Sarah Clifft

4 min.

8 November 2023

The construction industry is renowned for its significant environmental footprint, characterized by high resource consumption, energy usage, and waste generation. In recent years, there has been a growing realization of the need to adopt sustainable practices to mitigate the negative impact of construction activities on our planet. One key approach that has gained traction in this regard is the concept of the circular economy, which not only promotes resource efficiency but also drives innovation within the construction industry. Additionally, the notion of raw material critical levels is a crucial aspect to consider in this context. In this article, we will explore how the circular economy is fostering innovation in the construction sector while considering the importance of raw material critical levels.

Circular Economy in Construction

The circular economy is a term that has gained considerable visibility of the last decade. It is defined as a holistic and regenerative approach to resource management, aiming to keep products, materials, and resources in use for as long as possible. Resource reuse, recycling, and waste reduction are integrated into this economic model, thereby minimizing the extraction of new raw materials and the disposal of waste. In the context of the construction industry, adopting circular economy principles leads to several innovative practices.

First, sustainable material selection. Circular economy principles encourage the use of sustainable, recycled, or reclaimed building materials. This has led to the development of innovative technologies and practices for sourcing and incorporating these materials into construction projects.

The Circular Economy also promotes modular construction techniques, which involve assembling pre-manufactured components, promote efficient resource use and reduce waste. It is also critical to consider circularity within the end of life stage of constructions. To this effect, the Circular economy principles have given rise to the idea of designing buildings for easy deconstruction and material recovery at the end of their lifecycle. This innovative approach not only reduces waste but also facilitates the reuse of valuable construction materials. The Lyon Catholic University was built entirely on this model, having deconstructed the historic St Paul prison and constructed a campus from the materials recycled from the prison buildings.

Finally, the integration of BIM technology in construction allows for precise planning and optimization of resources. This results in reduced material wastage and energy consumption during construction.



Raw Material Critical Levels

Raw material critical levels are indicators of the vulnerability of a particular resource due to supply and demand imbalances. When certain materials reach critical levels, it becomes imperative to find alternatives and reduce dependence on them. However, with the onset of the #greentransition, the demand for raw materials has increased substantially in order to build new energy sources as part of the European Green Deal. The construction industry relies heavily on finite resources such as sand, cement, and metals and also more advances raw materials to build microchips and other complex products. Circular economy principles play a pivotal role in addressing this issue as they promote resource efficiency use by reusing and recycling materials, so that construction companies can reduce their demand for virgin resources that may be nearing critical levels.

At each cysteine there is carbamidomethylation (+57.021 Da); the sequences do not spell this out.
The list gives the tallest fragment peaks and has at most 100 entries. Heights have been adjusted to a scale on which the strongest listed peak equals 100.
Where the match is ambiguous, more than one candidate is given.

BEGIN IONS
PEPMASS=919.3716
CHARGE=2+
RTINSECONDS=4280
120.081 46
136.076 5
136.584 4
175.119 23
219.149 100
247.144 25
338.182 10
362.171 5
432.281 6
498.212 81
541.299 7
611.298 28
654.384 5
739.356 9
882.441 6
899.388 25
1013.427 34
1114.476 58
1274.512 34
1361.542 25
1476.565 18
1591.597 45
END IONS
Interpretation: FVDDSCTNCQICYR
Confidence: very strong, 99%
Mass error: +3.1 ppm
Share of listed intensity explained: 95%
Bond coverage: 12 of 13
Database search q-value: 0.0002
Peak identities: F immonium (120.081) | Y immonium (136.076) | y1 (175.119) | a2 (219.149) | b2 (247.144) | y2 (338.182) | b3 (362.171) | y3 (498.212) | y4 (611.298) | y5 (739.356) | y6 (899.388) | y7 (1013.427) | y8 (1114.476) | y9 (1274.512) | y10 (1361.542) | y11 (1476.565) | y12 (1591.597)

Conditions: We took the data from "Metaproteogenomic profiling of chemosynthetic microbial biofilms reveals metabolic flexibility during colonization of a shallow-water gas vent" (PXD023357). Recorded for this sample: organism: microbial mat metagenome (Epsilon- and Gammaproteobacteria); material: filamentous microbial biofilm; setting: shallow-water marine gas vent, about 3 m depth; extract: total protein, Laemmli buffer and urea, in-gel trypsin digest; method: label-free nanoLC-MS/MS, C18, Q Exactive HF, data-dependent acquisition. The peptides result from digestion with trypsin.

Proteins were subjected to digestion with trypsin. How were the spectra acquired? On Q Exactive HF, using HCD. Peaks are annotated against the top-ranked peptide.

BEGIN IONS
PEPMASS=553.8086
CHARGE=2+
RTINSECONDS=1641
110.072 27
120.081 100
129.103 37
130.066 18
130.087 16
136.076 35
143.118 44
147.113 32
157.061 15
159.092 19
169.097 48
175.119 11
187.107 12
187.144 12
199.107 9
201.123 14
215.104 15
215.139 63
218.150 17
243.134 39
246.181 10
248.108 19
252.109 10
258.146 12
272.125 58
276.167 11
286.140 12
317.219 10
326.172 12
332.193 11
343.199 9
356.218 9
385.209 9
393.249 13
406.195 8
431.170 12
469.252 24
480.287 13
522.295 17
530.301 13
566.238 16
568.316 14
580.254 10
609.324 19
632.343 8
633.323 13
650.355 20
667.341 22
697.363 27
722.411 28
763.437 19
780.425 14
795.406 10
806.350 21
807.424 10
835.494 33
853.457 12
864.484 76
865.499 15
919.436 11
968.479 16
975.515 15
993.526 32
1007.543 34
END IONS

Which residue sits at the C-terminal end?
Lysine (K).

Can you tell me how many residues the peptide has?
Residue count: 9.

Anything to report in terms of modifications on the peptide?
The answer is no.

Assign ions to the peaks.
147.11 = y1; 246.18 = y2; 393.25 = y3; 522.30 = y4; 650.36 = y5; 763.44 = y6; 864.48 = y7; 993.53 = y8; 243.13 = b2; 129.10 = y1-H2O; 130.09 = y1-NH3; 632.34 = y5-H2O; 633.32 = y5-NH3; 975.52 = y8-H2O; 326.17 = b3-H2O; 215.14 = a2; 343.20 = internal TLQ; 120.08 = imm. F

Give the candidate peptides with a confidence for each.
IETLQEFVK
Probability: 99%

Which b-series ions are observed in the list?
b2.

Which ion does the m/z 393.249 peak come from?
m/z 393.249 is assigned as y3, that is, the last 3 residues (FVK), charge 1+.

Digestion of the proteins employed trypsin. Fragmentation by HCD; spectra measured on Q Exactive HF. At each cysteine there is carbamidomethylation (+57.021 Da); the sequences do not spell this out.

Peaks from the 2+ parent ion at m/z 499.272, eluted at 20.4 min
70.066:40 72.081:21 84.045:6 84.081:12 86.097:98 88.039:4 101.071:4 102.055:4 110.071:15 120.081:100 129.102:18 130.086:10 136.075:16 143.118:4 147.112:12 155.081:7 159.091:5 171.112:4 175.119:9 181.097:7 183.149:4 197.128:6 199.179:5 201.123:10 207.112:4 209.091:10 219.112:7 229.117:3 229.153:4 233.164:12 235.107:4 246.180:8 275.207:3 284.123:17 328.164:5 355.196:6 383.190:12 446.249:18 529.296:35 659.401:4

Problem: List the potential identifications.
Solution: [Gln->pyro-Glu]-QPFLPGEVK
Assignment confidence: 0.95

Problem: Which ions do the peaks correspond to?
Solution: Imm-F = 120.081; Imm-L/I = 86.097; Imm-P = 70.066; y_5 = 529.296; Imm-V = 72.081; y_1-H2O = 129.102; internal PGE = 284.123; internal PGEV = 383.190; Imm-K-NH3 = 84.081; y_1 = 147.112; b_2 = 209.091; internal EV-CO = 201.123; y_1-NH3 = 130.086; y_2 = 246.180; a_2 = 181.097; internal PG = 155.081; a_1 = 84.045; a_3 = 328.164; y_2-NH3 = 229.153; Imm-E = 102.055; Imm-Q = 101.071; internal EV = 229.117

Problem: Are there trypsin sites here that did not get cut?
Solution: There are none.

The Circular economy also promotes Innovation in developing alternative materials due to the scarcity of traditional construction materials. Alternative materials such as bamboo, engineered wood, and recycled plastics can alleviate pressure on critical resources and diversify the supply chain.


Durability and longevity of construction materials are a key consideration in this sector and companies strive to find materials which reduce the frequency of replacement and, in turn, the consumption of critical raw materials.


Finally, Circular economy principles aim to minimize construction waste, thus indirectly reducing the demand for new raw materials. This waste reduction is not only cost-effective but also environmentally responsible.


To conclude, the adoption of circular economy principles in the construction industry is a driving force behind innovation and sustainability. By promoting resource efficiency, reusability, and waste reduction, the circular economy is helping the construction sector become eco-friendlier and more resilient to fluctuations in raw material availability. Additionally, considering raw material critical levels is crucial in ensuring the long-term sustainability of the industry particularly in light of the upcoming CSRD EU regulations which will put companies in the spotlight to defend their ESG stance. By embracing these concepts, the construction industry can not only reduce its environmental impact but also foster innovation in material sourcing, design, and construction techniques, leading to a more sustainable and responsible future.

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